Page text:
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Will Theatre go the way of Vaudeville?

ART TIMES May 2008

In 1923, a man named Edward F. Albee sat down to write an article for Variety.

Edward F. Albee was arguably the most powerful figure in live entertainment in North America at that time. He was the General Manager of the B. F. Keith International Circuit, the leading circuit for vaudeville. In his day, there were approximately a thousand theaters across the country devoted to nothing but vaudeville. It was the country’s leading form of entertainment, with a seeming lock on its position.

In his article, he wrote, “The steady and sequential growth of vaudeville as the favorite form of theatre amusement with the whole American public is fully demonstrated by its spread all over the nation, the ceaseless extension of the great circuits, the sustained and growing patronage everywhere, and the permanence which it has attained.”

Less than twenty years later, Edward F. Albee was dead, and so was vaudeville. Changing tastes, the ownership structure of the industry, new forms of entertainment such as movies and radio, the Depression and lack of innovation in the art form combined to kill it. Today, it is a fading memory.

The lesson for today’s theatre practitioner is simple: it can happen. It can happen to you, in your time. Beware.

Is there a fundamental difference between vaudeville, a performance form that was born, grew, flourished and died in about a century or so, and theater, a performance form that goes back about twenty-five hundred years? In essence, no. Both are forms of live entertainment. Both require similar infrastructure: theaters to perform in, talented people to provide the performance, material to perform, an audience that is willing to come to the performance. Both are vulnerable to the same forces: changing tastes, the business practices of the industry, competition from other ways of spending leisure time, the economic environment, the ability of the people who create the work to do so in a way that reaches the people who partake of it.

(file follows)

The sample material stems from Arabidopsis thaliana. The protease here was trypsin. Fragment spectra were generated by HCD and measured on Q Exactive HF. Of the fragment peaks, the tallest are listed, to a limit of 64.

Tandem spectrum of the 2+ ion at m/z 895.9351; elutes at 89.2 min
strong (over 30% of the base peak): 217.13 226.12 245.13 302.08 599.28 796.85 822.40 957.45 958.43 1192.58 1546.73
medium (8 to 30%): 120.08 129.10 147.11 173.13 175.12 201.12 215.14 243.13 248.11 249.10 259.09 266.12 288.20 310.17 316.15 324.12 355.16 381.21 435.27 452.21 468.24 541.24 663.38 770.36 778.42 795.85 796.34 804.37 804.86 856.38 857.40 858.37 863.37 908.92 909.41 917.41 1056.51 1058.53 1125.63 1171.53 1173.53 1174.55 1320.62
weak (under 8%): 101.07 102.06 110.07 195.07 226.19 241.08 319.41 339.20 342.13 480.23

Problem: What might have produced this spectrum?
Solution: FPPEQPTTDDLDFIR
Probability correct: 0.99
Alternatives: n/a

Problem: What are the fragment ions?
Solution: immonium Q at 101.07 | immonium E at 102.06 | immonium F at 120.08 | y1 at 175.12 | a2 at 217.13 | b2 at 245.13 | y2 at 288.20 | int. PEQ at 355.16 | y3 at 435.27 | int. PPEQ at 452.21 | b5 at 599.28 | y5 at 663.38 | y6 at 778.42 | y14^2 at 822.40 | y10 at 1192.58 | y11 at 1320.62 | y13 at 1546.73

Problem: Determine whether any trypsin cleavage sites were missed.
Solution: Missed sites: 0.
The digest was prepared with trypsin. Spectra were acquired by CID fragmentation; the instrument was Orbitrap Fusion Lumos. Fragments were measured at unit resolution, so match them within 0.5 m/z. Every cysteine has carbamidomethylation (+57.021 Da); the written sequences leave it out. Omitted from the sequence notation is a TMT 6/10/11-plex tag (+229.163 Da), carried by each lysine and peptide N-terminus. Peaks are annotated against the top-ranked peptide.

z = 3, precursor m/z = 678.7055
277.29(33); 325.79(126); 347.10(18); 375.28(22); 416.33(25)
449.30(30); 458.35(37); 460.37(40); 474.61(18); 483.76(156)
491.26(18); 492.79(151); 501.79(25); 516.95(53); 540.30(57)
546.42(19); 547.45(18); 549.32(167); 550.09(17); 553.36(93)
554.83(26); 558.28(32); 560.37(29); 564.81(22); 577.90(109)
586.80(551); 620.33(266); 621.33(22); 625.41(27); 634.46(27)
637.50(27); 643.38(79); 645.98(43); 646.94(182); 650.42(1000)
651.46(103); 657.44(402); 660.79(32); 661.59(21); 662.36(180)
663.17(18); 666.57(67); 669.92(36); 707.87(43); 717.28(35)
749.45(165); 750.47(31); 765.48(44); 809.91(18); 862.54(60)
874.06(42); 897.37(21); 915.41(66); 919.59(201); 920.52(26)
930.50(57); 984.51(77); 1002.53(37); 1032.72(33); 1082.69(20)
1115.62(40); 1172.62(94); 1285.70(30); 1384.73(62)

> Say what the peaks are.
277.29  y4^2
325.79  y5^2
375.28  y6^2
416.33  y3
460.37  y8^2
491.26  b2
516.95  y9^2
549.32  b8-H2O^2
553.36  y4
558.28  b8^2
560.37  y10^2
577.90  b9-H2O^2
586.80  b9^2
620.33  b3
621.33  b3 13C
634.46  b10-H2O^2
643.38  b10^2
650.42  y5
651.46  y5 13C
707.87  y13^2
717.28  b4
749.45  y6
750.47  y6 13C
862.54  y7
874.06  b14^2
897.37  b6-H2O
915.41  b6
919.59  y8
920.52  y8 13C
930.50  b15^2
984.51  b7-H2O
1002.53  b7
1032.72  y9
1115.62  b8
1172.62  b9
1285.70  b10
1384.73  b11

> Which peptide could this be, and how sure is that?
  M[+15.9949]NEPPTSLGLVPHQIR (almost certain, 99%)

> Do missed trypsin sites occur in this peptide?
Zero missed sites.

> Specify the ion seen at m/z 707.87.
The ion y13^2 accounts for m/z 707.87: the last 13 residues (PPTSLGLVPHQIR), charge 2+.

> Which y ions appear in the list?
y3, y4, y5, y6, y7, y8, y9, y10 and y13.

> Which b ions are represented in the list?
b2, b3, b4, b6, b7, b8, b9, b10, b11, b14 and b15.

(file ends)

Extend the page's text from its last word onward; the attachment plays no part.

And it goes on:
The economic foundation of professional live theater is extremely shaky. When we observe that ticket sales do not cover the cost of production, we can put the matter in more general terms: we are observing that the customer is unwilling to pay for the product. No such product can survive in a normal business environment. Live professional theater is forced to rely on a second tier of “customers”: people and organizations willing to pay the difference between what the ordinary ticket buyer will pay and the cost of production. Because the number of people who would like to be involved in live theater production is very large and the amount of available work is small, the industry is heavily subsidized by the people who give up higher incomes elsewhere to do the work. Reliance on charity and self-subsidy is not a path toward stable survival.

Tastes are changing. In particular, tastes are changing away from a fundamental aspect of live theatrical performance: the two hours traffic of our stage may well be about four to eight times longer than the preferred attention span of the audience. A good friend of mine has a very simple reason not to attend live theater: “I can’t sit still that long.”

Competitive forms of entertainment proliferate. We still have radio; we still have the movies, and we have added television and digital media to the mix. Massively multi-player role-playing games (MMORPG) form a multi-billion-dollar market—substantially larger than live theater in all dimensions.

Tough economic times are with us and lie ahead. Both ordinary ticket-buyers and donor supporters cut back in such times.

To a startling degree, the people who create theater are disconnected from the people who come to see it. Theater is heavily reliant on content; the appeal of most ordinary plays lies in the story and the characters. People who create theater show a strong preference for stories and characters that are relatively uninteresting to most people—sufficiently so that most people choose other forms of entertainment instead. This is not the way to gain and keep an audience.

I do not know what will happen. I know what I see, but I do not know what response is possible or likely. It is easy to see, however, when we look at vaudeville, what happens if an adequate response does not happen. The closing night of the last play to be performed is a possible event. It’s up to us to keep that date off the calendar.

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